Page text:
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Perhaps you’ve just signed on the dotted line and practically thrown your dissertation at the admin team at University, or maybe you’re on the verge of completing exams for the summer – either way, the first inklings of the summer mean you’re likely to be free for a few months. What next?

Internship 101

I have a string of around six or seven internships under my belt as we speak today. Starting from my first ‘University summer’ and ending about a month after I packed my tiny Uni room up to move back home, I took every opportunity that I could – time and money permitting – and soaked up as much experience as humanly possible.

Ranging from nationwide magazines to in-house beauty PR, assisting for jewellery designers and finally penning my own words for a collaborative website/blog at a major publishing house, every internship I’ve had has left me with a wealth of hard-hitting knowledge.

Internships are super to easy to find today, a quick Google search is a pretty substandard place to start, or you could delve deeper and enquire at places that you know you’d like to try out. Go into an internship with an open mind, willingness to try and persevere and a dollop of common sense.

Best for creative internships: Yin & Yang
Best for journalism and editorial: Gorkana
Best for beauty: Diary Directory

Nabbing that coveted first job

If you’ve just completed your degree, then firstly, a huge congratulations from Aesthetic House! You’re probably going through the exact same help-I-don’t-know-what’s-next stage that I went through 365 days ago. Contrary to popular belief, don’t apply for absolutely everything in sight. Be selective and think about the steps you want to take to reach your career goal.

Sadly quite often, junior positions are few and far between, but start the job hunt by making a list of your best attributes, transferable skills and achievements. Slot these into your CV, and then begin sifting through vacancies. Once you’ve found a position that you want, take time to print the spec out. Highlight the qualities, roles and responsibilities and refer back to them when tailoring your cover letter. Oh, and never ever (ever) send blanket cover letters. Not good. Put your skills and achievements above experience and education on your CV too.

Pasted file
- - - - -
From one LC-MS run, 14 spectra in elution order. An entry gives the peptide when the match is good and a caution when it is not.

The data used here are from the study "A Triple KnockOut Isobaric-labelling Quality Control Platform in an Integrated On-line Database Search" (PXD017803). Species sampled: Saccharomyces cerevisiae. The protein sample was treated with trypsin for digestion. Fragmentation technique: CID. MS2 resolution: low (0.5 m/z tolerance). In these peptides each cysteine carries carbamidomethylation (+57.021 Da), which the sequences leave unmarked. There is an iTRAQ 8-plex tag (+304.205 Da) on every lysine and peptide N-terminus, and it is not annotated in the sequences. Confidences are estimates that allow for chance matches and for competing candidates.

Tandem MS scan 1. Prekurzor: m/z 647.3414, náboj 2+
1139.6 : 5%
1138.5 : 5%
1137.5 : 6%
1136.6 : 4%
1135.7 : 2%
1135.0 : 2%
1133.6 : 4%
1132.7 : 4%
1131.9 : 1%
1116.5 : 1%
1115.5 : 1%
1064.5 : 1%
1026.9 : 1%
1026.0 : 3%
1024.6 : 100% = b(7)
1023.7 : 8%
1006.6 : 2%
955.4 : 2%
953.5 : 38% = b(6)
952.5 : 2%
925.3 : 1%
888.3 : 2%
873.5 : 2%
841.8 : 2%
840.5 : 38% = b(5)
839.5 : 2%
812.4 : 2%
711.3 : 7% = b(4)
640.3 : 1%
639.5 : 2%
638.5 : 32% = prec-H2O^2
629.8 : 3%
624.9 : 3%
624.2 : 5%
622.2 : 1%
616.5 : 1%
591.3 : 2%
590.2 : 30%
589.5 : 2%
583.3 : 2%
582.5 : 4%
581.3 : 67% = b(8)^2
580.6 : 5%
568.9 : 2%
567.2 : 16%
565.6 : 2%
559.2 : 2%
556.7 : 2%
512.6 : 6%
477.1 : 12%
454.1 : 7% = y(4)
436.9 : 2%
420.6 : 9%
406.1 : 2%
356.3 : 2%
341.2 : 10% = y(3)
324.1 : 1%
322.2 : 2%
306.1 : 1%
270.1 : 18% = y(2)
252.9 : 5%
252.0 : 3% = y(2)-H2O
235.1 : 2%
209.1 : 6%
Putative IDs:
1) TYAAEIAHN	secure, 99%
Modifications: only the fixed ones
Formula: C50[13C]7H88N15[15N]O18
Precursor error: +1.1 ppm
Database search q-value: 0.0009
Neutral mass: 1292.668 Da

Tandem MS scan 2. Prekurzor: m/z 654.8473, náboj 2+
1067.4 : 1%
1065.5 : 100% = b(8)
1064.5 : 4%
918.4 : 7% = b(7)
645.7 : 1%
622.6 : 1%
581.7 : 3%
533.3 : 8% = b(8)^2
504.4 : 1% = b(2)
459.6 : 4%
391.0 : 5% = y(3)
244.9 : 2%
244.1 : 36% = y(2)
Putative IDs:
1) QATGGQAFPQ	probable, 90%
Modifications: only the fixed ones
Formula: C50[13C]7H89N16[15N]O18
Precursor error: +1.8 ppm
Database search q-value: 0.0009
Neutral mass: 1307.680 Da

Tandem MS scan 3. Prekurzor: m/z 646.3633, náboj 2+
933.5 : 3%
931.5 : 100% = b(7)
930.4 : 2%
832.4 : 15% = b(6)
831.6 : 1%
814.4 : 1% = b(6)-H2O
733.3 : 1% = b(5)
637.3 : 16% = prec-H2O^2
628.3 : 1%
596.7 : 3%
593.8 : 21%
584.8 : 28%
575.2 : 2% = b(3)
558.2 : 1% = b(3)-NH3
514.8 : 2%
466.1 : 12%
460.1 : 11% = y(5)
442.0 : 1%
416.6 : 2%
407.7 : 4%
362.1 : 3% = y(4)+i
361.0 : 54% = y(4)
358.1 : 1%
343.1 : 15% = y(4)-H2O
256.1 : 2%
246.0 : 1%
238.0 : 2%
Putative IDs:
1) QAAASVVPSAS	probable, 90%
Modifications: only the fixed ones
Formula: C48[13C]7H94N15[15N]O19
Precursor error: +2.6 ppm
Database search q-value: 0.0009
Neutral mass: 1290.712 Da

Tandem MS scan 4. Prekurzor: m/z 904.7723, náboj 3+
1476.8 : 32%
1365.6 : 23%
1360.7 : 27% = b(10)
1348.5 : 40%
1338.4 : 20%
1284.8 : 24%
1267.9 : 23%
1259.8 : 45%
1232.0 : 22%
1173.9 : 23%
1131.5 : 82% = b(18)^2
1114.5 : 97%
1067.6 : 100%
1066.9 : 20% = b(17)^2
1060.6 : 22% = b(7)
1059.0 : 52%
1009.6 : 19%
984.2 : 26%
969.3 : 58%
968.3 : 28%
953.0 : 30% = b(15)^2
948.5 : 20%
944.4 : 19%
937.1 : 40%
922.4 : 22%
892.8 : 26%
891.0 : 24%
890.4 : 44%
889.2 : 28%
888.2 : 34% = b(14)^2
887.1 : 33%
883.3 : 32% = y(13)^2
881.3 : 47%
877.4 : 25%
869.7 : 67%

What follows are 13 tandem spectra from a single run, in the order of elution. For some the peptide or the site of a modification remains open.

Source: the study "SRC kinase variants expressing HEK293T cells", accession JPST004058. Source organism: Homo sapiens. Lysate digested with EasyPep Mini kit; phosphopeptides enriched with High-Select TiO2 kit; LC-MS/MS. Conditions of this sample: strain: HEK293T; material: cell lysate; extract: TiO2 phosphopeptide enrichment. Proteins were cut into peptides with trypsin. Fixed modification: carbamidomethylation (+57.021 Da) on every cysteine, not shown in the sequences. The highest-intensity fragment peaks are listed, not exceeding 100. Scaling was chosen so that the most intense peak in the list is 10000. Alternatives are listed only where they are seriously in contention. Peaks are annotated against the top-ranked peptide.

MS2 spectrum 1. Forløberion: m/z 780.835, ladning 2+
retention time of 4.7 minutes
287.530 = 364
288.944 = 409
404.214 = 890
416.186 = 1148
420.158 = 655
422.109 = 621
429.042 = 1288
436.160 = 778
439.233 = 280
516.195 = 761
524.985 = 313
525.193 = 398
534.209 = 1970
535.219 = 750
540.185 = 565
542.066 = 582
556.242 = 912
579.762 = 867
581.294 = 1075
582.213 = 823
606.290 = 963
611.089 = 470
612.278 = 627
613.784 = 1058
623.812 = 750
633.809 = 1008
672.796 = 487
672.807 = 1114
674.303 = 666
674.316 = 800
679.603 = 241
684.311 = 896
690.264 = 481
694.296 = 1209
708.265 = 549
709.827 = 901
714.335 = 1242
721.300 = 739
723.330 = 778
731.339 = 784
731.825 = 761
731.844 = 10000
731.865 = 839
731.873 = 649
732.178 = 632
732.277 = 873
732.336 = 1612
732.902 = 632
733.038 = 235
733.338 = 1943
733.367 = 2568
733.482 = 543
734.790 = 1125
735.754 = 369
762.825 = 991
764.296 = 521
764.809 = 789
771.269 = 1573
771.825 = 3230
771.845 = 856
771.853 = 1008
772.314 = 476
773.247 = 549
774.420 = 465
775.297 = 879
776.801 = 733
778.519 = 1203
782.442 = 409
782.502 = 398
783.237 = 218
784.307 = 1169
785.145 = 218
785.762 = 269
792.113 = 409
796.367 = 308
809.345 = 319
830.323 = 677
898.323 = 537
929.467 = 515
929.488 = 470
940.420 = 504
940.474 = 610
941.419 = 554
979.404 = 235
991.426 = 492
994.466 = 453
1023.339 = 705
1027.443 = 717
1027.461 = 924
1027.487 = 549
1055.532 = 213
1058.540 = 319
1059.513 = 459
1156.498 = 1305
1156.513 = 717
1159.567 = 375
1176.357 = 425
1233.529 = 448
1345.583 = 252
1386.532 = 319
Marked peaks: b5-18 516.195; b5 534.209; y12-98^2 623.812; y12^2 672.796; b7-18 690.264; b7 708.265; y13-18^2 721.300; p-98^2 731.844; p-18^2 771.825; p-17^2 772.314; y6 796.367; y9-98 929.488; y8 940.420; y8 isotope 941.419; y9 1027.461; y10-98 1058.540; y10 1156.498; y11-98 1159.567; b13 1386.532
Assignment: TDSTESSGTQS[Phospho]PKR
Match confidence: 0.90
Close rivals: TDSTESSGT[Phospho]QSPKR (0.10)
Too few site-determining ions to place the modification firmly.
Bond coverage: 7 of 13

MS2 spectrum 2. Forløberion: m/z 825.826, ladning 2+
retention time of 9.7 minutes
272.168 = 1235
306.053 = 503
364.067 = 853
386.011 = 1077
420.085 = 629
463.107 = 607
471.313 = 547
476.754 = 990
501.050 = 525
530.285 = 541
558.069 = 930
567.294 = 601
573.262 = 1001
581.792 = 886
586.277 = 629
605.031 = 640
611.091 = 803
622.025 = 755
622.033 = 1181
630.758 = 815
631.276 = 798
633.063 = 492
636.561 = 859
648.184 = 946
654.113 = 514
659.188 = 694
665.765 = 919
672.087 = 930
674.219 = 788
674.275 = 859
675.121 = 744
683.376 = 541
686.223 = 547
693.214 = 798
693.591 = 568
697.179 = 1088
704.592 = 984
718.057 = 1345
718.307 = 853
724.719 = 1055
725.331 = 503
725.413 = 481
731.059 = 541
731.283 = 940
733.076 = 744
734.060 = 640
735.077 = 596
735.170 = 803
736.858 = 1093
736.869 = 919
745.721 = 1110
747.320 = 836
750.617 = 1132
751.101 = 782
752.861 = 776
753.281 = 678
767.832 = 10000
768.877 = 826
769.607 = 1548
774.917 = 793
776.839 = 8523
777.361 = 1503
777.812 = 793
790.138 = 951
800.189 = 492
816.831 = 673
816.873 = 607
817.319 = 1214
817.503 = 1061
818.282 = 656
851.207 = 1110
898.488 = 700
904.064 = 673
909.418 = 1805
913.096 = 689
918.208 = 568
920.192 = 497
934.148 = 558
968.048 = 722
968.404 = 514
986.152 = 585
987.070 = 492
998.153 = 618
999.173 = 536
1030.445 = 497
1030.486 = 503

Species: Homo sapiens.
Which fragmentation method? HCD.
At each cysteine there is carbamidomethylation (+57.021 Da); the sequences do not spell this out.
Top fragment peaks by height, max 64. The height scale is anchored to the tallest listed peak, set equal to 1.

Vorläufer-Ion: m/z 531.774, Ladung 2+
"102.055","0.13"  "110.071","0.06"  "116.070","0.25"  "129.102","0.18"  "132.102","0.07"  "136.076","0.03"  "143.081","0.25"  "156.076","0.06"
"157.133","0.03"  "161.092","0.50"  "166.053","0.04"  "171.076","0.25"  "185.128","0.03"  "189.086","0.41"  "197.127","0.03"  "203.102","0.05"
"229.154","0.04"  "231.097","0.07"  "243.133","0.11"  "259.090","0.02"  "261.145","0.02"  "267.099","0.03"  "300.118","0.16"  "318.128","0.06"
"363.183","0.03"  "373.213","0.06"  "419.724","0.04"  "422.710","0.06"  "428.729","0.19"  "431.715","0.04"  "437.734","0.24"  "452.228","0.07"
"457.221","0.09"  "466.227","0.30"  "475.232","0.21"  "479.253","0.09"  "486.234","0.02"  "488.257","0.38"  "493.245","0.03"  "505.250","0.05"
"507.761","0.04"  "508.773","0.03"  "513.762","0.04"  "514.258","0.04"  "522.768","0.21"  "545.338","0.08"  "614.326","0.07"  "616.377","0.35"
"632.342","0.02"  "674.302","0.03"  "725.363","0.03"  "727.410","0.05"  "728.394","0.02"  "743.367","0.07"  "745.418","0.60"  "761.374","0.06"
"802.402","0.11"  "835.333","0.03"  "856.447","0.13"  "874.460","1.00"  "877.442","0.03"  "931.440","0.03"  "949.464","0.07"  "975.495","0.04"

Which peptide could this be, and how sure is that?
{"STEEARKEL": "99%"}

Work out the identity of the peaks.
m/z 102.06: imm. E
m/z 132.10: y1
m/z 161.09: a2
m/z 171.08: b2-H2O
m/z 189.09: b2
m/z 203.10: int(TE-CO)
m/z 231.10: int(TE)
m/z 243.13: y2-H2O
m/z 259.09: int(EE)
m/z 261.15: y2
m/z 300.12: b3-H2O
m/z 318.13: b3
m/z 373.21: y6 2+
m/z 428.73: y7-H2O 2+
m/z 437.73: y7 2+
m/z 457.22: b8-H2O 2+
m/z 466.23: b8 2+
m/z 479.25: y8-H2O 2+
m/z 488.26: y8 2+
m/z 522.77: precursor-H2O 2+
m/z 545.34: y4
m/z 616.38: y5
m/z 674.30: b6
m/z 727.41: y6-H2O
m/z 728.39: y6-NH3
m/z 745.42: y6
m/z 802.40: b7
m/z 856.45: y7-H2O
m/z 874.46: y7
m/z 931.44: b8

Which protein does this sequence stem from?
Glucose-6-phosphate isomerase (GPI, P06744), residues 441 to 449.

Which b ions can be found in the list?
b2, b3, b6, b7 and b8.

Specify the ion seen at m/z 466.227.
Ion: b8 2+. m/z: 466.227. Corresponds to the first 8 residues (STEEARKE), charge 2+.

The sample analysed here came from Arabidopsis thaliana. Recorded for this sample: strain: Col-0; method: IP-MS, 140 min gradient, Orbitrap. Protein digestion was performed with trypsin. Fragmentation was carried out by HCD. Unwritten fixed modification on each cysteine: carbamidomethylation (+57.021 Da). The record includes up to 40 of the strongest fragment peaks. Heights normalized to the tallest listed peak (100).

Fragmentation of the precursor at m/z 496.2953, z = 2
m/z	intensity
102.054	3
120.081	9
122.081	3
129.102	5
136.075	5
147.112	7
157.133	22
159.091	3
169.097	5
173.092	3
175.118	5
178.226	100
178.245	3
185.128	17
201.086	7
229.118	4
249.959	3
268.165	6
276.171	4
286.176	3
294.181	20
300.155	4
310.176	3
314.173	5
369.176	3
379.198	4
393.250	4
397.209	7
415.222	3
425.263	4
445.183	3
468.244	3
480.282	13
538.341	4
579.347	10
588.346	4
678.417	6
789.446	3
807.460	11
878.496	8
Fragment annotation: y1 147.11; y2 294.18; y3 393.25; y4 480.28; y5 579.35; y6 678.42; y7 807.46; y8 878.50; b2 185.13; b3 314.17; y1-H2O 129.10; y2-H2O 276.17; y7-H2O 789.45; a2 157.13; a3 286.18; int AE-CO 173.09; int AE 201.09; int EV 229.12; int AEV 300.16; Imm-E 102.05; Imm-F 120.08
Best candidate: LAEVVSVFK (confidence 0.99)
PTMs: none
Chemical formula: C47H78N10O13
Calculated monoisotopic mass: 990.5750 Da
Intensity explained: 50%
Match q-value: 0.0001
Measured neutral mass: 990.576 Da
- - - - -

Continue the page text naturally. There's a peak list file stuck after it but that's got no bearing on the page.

Manage your free time

If your post-degree summer is anything like mine, you’ll have a fair amount of free time between internships and searching for a job. Be productive and embrace the spare time. I visited new cities, organised my old/new life back at home, sent job applications, interned, volunteered and continued to blog. Go into new tasks, opportunities and occasions with a mindset of it enriching your future career/life.

Start a blog

Okay, so we’re a little biased, but if you’re a homebody like us, why not start a blog? You could document your post-degree life, your summer travels, your style, or a mix of all of the above. Blogging brings great transferable skills to one fun hobby, and it could be invaluable if you’re considering a career in the media, journalism, beauty or fashion industries, not to mention it’s fun and constantly evolving.

Michelle Chai is a self-confessed colour avoider, avid coffee enthusiast, multi-tasker extraordinaire and, by night, a regular fashion blogger at Daisybutter. She edits Aesthetic (both online and print) and really enjoys her ongoing quest for the perfect knit. FYI, this one came close to nabbing the title.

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2 thoughts on “So you’ve finished Uni?

    • Ah glad you found it useful Sophia! Hope you have a lovely time away, I’ll be penning a few more career type posts on here, as well as in the print edition, for the new graduates! x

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